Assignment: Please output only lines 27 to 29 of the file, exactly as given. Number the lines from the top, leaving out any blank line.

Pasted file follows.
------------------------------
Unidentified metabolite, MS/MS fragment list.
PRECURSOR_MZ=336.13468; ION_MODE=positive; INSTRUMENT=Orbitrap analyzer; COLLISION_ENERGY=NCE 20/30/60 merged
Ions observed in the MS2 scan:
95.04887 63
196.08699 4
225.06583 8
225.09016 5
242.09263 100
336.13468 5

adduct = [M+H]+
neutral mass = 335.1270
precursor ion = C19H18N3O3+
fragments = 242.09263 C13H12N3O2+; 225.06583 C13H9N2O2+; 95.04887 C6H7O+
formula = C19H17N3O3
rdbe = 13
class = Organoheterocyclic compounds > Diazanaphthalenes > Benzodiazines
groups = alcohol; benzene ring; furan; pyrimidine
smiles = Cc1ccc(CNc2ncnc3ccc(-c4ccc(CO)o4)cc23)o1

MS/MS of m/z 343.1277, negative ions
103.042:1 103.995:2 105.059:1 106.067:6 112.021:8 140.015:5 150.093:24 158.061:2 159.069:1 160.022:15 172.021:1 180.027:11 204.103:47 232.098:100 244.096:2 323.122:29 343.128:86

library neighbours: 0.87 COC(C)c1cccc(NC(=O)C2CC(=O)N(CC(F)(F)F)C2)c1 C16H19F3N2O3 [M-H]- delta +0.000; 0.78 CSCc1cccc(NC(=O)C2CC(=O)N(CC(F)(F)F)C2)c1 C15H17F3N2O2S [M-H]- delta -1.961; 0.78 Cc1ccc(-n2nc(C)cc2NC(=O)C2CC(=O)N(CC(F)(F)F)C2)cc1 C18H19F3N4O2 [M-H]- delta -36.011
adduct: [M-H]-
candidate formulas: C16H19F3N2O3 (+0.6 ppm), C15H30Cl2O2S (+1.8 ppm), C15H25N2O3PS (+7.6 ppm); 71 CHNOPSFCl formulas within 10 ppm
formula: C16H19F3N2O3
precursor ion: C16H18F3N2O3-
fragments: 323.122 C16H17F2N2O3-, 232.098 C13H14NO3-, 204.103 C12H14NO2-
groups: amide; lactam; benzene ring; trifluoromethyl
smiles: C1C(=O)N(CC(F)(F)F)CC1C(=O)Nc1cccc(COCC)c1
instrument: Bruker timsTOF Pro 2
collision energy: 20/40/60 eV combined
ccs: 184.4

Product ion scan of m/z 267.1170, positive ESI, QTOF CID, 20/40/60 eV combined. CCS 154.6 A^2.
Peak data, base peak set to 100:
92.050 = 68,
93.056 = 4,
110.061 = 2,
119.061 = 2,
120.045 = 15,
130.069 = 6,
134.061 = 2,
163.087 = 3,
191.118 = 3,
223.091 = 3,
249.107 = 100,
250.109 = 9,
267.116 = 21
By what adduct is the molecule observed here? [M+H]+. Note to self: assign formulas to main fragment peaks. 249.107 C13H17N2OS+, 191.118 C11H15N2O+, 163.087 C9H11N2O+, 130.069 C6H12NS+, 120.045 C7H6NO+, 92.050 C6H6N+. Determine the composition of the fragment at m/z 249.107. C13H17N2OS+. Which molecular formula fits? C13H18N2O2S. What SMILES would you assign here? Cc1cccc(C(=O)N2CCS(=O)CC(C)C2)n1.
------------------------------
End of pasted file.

groups: amide; lactam; benzene ring; trifluoromethyl
smiles: C1C(=O)N(CC(F)(F)F)CC1C(=O)Nc1cccc(COCC)c1
instrument: Bruker timsTOF Pro 2